Thursday, December 25, 2014

Malala's Magnificat | A Sermon for Christmas Eve

preached at All Saints Church in Pasadena at the 5:30 p.m. service Christmas Eve 2014

And suddenly there was with the angel a multitude of the heavenly host praising God and saying, “Glory to God in the highest heaven, and on earth peace, goodwill among all people.”

So there we have it. The familiar words that conclude the Christmas Story in Luke’s gospel echo in our ears once again on this Christmas Eve as we gather surrounded by light and beauty and music and community to celebrate the mystery of Christmas. We welcome again the promise of new life in the birth of this Christmas baby. We wonder again at the power of a love great enough to triumph over death and we claim a Christmas Truth greater than any of the traditions it inspires: the mystical longing of the creature for the creator – the finite for the infinite -- the human for the divine.

One of those traditions it inspires is the lighting of the Advent wreath – candle by candle through the Sundays of Advent – until tonight when it glows with all its candles fully ablaze. When my boys were little, lighting the candles on the Advent wreath on the dining room table was a really big deal. I'd like to think it was because they had grasped the significance of the Advent season as a time of spiritual preparation for the coming of our Lord. However, I suspect it was because if the Advent Wreath was there, the tree and presents couldn't be far behind!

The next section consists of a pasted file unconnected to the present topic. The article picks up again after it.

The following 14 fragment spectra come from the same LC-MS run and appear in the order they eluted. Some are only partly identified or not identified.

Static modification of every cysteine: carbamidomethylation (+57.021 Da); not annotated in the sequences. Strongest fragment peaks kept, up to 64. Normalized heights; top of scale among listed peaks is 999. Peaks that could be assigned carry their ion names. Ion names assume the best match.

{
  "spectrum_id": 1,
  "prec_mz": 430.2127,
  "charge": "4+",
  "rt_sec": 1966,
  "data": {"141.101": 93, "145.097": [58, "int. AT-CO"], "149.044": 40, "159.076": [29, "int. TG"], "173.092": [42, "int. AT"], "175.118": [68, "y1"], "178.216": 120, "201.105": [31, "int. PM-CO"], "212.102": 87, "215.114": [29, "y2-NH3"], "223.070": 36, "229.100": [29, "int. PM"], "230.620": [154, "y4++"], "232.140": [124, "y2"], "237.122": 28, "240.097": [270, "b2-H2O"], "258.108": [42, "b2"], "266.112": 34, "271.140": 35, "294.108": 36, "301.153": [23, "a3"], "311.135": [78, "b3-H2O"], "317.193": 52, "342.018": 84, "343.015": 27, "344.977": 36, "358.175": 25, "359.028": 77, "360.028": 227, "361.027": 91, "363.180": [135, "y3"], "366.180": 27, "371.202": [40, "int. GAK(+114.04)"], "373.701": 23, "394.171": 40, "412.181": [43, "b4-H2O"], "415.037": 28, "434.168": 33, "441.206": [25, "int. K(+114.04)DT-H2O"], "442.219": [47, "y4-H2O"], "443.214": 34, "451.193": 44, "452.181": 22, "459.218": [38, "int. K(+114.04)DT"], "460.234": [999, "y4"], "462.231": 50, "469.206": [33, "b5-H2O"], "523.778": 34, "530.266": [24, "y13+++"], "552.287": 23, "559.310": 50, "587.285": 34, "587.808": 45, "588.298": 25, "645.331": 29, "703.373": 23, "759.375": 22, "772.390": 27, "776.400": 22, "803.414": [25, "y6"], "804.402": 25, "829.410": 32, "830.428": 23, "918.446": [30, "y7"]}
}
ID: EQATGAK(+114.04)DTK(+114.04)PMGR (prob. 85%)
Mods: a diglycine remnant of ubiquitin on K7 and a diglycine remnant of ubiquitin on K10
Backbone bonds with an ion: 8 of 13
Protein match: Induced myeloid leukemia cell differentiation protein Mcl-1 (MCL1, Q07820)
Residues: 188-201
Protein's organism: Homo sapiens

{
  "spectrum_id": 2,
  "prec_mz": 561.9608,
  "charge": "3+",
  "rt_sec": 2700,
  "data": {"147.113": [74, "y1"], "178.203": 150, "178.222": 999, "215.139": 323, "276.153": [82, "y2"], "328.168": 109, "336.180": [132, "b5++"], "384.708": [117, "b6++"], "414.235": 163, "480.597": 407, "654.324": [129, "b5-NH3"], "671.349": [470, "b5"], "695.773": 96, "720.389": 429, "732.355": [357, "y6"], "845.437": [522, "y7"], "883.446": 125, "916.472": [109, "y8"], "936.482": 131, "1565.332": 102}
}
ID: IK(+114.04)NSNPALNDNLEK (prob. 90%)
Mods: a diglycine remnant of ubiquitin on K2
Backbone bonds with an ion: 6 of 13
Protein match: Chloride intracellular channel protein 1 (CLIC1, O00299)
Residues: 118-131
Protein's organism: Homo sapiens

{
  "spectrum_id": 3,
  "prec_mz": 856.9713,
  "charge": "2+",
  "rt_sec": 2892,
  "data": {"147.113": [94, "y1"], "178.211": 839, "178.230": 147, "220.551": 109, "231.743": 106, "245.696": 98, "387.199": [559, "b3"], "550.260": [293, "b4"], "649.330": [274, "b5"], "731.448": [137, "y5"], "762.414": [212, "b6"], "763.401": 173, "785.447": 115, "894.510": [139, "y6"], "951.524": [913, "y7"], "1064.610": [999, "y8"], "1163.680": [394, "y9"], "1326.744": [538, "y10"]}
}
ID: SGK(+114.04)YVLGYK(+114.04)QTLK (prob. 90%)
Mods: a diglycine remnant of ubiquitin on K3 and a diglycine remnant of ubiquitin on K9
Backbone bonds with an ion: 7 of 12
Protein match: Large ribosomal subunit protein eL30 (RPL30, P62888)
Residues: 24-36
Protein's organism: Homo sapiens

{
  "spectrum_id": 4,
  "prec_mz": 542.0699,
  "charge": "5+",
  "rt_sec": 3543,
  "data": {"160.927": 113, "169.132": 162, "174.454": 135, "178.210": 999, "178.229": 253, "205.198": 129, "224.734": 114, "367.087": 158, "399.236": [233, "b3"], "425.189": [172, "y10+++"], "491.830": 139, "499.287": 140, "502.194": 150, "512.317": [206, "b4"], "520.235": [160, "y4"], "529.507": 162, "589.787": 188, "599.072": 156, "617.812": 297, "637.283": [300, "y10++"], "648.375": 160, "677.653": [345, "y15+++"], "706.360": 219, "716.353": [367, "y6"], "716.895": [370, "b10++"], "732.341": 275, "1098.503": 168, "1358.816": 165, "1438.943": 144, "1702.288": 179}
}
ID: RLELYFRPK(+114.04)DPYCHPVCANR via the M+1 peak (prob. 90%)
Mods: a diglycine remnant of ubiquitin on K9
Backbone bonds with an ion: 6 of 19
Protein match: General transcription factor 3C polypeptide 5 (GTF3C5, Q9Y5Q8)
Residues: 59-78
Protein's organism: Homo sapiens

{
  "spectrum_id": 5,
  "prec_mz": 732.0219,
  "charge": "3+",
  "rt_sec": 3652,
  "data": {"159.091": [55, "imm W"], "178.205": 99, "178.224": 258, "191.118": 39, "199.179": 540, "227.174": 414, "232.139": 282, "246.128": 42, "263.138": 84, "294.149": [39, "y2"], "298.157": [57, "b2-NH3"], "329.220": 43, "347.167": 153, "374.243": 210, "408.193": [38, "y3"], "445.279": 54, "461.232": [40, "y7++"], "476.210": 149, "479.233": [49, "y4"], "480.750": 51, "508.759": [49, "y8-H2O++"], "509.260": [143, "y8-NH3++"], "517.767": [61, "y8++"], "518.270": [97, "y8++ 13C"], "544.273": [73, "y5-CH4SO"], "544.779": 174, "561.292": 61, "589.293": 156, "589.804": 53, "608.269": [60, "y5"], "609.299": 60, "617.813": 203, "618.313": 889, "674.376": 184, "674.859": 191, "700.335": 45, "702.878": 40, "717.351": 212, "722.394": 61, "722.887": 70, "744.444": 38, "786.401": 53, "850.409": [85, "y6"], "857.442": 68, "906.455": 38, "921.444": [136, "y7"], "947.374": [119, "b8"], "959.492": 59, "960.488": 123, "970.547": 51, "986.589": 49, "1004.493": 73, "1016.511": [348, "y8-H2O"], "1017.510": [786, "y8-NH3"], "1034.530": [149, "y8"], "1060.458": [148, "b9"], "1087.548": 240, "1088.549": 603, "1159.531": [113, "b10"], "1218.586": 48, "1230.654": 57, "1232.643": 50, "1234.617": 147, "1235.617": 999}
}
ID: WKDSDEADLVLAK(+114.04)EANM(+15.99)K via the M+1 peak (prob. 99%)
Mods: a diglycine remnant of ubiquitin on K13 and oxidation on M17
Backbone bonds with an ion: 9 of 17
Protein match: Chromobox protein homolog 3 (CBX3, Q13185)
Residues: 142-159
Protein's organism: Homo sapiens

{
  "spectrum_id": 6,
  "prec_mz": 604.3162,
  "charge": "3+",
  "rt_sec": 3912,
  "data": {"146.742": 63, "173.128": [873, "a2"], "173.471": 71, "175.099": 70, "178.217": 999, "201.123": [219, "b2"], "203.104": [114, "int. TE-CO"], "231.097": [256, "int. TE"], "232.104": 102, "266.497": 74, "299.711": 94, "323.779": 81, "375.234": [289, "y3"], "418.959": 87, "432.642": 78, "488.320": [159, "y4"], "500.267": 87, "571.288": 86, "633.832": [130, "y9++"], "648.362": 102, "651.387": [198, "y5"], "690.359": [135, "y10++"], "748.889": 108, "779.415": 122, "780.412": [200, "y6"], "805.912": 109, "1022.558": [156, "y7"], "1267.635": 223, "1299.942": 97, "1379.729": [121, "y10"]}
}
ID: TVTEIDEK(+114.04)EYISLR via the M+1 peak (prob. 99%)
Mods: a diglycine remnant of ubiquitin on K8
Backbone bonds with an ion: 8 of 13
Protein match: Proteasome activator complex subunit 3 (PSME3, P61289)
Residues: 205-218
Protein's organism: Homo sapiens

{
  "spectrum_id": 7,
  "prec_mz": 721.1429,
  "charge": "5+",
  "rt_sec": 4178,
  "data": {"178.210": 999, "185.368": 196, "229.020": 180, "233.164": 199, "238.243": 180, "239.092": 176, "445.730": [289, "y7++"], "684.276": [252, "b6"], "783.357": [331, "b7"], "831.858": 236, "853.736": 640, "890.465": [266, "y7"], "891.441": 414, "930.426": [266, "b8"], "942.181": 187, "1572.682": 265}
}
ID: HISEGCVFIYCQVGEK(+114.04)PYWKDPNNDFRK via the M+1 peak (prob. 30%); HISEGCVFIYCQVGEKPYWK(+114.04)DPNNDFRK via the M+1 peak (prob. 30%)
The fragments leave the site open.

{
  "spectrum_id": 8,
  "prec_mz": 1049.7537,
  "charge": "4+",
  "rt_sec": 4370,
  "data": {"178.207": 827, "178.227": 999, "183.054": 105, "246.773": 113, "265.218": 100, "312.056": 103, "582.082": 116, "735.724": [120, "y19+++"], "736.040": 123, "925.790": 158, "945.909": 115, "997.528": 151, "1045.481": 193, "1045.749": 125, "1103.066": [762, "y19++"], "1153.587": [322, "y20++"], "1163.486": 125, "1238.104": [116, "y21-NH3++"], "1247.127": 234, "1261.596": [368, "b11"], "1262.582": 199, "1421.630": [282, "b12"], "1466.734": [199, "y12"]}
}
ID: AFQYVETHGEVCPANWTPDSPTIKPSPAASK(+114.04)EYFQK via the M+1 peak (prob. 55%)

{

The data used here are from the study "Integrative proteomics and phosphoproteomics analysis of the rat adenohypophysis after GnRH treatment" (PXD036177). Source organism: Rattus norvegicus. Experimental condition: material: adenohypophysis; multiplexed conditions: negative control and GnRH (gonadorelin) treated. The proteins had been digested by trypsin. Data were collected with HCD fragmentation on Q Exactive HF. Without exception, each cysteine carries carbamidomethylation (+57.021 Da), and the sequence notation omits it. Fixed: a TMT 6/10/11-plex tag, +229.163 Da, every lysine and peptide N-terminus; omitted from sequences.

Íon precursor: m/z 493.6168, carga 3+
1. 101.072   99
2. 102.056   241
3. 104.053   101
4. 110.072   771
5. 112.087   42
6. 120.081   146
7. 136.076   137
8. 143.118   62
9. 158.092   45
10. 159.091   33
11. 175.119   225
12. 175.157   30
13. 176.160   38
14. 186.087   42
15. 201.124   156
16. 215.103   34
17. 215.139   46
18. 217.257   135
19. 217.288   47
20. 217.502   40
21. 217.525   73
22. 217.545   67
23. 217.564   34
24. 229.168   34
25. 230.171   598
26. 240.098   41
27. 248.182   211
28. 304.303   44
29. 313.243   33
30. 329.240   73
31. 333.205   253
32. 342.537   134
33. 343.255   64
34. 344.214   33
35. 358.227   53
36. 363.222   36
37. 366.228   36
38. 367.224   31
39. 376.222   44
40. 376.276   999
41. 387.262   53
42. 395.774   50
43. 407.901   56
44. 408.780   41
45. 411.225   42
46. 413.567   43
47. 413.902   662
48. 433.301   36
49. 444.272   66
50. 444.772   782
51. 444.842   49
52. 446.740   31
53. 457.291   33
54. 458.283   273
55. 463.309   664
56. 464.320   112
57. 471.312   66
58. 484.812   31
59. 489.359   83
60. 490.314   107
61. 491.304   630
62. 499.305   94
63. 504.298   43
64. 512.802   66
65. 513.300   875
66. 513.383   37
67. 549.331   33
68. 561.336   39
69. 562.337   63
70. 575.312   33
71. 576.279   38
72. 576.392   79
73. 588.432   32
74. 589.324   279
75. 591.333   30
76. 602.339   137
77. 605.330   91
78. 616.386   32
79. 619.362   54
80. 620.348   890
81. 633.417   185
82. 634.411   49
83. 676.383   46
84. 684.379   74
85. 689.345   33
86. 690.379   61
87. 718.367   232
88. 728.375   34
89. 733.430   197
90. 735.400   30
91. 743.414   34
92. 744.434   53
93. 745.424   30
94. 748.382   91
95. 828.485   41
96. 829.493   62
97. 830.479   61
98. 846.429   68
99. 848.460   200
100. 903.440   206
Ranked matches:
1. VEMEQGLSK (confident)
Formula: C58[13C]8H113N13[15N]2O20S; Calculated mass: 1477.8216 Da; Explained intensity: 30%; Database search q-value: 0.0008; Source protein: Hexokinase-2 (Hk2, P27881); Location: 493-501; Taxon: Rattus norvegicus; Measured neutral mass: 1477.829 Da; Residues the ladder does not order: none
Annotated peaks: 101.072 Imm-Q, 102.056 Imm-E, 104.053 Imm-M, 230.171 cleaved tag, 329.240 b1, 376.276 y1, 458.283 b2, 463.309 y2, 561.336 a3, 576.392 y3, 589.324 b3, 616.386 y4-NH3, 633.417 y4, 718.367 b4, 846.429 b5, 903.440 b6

Yes, we love our Advent wreath. And yet, like any beloved tradition, we can run into trouble when the symbol becomes more important than what it symbolizes. An Advent wreath case in point was an energetic exchange on a Facebook group called “Episcopalians on Facebook” in response to a question from someone who identified as “a new Episcopalian” about what color the candles should be on the Advent Wreath.

Three hundred and eighty six comments later – and no, I did not read them all – it became clear that there was GREAT division amongst the ranks between the three purple and one pink people and the three blue and one pink people. And don’t even ask about the reaction to the “what about four red candles – that looks more Christmassy” lone wolf – who was well and truly hounded out of the conversation as an Advent Heretic.